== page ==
Research Updates

Work in the post-pandemic era: how to survive career shocks

The questions

“Great resignation”. “Great rethink”. “Quiet quitting”.  In recent years, these words have dominated the pages of management journals such as Harvard Business Review, as well as newspapers and social media 


The first term refers to the large number of resignations that characterized the post-pandemic phase. Although the scale of the phenomenon was very different in, for example, the US and Europe – let’s remember that in Italy there were more resignations in 2008 than in 2021 –, there was certainly an increasing number of workers who had the opportunity to reflect on the meaning of their work and career and, in some cases, to change direction. Hence the “great rethinking” about the purpose of one’s work. This reflection on the meaning of work, on the other hand, has led others to stay and minimize their efforts: that is, to “quietly quit”, reducing their engagement and identification with the organization, an already common phenomenon among disaffected workers of all ages in countries where dismissal for poor performance is particularly complex. 


There are several mechanisms that can be used to explain how and why work is perceived as meaningful. Most of them focus on the psychological processes underlying the experience of meaningfulness, such as when individuals believe that they are acting in accordance with their interests and values, or that they have the power to make a difference; only a minority of mechanisms suggest the existence of a social process of sensemaking, calling for further studies to explore the extent to which the interactions of factors operating at different levels support and/or challenge the process by which individuals experience their work as meaningful. 


The work we briefly present here is part of an international research project, 5C (, which brings together more than 30 countries and more than 60 researchers worldwide and has published articles on career issues with a comparative approach in many international journals (see the page for a list of publications). The research refers to the latest data collection carried out by the international research group 5C (Career Barometer Survey) in 2020 and 2021 and concerns the Italian sample only. The sample included 285 managers and professionals, of which 42.6% were women, 68.1% were professionals and 31.9% were managers. 97.2% had a university degree or higher. The average respondent was 41.1 years old and had a total of 16.1 years of work experience.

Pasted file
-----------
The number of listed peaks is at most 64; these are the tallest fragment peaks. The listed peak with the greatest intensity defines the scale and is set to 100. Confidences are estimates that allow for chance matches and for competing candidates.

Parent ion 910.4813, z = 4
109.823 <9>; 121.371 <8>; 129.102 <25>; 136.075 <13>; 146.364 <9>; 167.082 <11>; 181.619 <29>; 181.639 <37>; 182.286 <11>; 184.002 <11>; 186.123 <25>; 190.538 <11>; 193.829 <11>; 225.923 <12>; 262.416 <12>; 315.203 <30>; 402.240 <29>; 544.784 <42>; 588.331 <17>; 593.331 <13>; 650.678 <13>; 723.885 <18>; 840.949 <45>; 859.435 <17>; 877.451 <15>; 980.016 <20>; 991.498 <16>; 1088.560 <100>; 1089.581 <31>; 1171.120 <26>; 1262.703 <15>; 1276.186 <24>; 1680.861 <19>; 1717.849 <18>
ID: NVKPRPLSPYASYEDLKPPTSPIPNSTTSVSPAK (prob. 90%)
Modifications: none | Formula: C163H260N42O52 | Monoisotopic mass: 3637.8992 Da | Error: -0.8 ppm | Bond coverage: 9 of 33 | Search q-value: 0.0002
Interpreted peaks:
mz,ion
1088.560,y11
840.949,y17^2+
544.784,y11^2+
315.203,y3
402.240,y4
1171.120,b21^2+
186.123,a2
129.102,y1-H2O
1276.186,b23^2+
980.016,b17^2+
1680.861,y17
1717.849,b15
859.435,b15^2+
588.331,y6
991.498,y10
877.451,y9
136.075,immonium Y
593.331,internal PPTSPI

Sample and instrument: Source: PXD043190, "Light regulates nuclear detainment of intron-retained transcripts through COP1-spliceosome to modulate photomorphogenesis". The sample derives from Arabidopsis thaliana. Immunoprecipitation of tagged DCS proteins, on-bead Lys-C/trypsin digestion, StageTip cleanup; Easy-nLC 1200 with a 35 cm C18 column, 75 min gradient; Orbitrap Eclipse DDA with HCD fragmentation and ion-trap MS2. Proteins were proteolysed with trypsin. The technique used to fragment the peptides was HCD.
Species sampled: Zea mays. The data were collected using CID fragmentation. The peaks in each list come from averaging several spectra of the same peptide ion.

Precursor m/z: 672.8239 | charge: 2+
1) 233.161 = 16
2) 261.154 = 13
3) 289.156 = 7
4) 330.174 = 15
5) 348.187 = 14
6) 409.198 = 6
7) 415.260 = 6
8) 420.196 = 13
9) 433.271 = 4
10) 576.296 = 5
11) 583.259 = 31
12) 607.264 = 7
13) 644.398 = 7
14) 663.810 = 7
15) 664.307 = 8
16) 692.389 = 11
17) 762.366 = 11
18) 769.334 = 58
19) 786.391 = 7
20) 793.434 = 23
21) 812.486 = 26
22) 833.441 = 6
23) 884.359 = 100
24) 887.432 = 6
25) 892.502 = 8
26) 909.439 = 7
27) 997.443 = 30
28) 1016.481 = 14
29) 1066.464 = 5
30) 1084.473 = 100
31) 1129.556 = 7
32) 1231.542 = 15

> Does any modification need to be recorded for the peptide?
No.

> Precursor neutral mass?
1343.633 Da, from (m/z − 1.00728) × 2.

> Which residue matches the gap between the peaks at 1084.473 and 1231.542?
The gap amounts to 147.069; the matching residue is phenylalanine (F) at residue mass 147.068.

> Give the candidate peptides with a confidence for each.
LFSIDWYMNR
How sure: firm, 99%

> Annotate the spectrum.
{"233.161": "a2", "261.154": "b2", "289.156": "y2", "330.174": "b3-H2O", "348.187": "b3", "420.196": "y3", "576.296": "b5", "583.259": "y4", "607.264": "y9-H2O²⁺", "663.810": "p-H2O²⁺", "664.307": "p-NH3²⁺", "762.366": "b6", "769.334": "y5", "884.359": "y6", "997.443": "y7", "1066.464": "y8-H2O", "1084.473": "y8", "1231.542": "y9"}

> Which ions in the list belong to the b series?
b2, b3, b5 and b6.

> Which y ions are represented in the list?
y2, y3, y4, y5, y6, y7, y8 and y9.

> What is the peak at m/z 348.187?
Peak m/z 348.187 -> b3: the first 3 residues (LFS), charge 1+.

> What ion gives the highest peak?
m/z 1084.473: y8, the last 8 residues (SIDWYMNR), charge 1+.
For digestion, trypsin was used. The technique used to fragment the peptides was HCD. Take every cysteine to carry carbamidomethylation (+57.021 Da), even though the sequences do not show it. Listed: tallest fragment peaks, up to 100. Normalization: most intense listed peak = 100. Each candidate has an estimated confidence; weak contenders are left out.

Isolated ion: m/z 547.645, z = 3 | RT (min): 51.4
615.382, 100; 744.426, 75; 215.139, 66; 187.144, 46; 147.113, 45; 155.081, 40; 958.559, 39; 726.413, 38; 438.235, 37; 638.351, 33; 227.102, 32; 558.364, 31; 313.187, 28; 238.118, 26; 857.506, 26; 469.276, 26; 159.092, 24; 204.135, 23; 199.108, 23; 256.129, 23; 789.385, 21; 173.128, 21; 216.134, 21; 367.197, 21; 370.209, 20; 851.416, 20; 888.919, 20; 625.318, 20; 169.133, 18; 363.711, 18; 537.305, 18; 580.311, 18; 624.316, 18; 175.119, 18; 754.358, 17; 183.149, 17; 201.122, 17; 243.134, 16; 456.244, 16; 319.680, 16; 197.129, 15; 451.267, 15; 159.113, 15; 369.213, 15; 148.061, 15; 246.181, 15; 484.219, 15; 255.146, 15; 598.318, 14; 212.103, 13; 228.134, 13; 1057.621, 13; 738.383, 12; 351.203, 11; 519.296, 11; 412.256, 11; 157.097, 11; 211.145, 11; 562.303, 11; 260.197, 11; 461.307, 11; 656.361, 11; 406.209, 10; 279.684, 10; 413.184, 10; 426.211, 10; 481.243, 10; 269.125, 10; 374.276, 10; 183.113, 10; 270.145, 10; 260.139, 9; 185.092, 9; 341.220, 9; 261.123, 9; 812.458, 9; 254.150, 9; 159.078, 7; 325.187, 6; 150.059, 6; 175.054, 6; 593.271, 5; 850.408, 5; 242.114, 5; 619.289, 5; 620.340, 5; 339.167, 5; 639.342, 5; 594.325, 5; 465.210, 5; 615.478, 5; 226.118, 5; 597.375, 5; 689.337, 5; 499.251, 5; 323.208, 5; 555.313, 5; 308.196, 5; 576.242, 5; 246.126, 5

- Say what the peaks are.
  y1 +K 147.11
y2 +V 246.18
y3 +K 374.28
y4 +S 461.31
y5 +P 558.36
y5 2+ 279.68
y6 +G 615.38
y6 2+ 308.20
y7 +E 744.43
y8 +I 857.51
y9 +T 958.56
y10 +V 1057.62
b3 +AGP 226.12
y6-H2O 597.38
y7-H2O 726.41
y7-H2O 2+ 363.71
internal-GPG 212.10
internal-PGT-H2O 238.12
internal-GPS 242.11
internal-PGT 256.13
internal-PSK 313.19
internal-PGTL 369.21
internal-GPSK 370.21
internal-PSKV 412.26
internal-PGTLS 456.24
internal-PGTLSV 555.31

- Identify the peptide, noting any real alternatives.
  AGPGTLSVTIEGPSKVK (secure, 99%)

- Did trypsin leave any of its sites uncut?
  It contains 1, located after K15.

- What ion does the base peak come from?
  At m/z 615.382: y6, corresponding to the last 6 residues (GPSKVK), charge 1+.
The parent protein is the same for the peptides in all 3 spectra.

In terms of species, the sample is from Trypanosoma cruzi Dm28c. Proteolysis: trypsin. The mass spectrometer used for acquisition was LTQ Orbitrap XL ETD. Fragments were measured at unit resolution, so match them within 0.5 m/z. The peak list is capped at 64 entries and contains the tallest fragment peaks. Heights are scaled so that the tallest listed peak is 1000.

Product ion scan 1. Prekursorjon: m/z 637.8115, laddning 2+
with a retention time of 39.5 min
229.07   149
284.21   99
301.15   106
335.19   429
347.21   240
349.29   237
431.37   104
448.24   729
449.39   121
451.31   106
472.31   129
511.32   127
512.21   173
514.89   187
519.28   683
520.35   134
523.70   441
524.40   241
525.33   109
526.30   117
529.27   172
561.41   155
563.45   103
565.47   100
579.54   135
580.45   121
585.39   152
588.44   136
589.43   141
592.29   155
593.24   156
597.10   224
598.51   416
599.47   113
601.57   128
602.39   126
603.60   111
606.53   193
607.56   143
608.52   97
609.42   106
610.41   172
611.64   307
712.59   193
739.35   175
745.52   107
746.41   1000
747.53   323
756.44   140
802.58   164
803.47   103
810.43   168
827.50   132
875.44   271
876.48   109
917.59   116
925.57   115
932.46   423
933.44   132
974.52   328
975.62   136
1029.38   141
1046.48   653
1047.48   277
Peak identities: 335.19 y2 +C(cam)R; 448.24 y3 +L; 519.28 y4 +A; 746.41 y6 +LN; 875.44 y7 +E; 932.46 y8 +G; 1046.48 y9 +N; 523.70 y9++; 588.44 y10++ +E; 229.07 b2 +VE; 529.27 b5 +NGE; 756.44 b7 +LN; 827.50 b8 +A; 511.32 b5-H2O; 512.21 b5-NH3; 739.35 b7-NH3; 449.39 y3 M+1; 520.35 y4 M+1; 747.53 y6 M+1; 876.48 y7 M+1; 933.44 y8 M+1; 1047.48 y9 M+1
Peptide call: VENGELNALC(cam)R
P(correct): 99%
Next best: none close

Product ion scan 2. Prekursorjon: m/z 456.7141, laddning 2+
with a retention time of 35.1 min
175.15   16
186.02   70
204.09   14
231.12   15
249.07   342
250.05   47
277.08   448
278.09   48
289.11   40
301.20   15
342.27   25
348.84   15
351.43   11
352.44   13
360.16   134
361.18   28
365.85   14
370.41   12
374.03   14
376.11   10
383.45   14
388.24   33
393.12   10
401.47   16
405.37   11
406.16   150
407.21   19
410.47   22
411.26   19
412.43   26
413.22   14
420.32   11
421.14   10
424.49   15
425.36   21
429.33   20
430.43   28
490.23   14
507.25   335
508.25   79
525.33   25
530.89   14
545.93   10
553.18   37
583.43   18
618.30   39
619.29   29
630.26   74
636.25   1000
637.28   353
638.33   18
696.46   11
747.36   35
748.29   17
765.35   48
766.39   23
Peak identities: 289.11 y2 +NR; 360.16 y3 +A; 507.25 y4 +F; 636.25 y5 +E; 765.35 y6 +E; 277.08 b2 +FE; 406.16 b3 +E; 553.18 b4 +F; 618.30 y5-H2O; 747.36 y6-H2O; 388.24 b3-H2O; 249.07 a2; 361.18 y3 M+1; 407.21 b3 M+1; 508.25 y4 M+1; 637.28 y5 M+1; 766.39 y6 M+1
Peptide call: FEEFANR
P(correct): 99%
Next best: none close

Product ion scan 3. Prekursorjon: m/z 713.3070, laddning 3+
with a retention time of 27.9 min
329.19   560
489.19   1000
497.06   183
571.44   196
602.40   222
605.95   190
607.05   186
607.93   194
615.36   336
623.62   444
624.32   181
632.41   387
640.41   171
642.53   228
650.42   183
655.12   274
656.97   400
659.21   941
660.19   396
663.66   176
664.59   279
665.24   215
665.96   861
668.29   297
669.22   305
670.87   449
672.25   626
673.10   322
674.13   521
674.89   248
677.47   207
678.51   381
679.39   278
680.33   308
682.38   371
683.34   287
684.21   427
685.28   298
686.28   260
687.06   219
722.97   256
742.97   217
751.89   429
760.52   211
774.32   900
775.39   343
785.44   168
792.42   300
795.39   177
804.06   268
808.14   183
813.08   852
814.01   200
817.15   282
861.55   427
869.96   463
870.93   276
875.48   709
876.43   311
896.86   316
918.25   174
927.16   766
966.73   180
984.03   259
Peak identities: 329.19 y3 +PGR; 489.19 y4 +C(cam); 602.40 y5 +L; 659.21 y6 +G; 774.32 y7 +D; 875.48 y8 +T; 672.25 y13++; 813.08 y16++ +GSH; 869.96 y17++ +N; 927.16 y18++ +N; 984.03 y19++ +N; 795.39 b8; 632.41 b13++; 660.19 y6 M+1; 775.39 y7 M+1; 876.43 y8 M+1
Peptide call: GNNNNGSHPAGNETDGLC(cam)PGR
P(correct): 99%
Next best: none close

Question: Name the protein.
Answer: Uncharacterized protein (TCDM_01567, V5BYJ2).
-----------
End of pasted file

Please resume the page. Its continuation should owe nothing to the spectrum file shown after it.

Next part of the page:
In this study, we examined the effect of negative work-related shocks experienced during the Covid-19 pandemic on positive career meaning. Work-related shocks include situations in which an employee had to drastically change the way they work, the content of their work, or the location of their work (e.g., from full-time office work to full-time remote work). We included nine possible shocks that employees perceived as having negative valence. Career meaning included items such as: "I have found a meaningful career," "I understand how my work contributes to the meaning of my life," "I have a good sense of what makes my work meaningful.” In particular, we tested the moderating effect of relevant organizational (supervisor and coworker support) and individual resources (career optimism) on this relationship, further exploring the interplay of career optimism and individual perceptions of organizational effectiveness in dealing with Covid-19.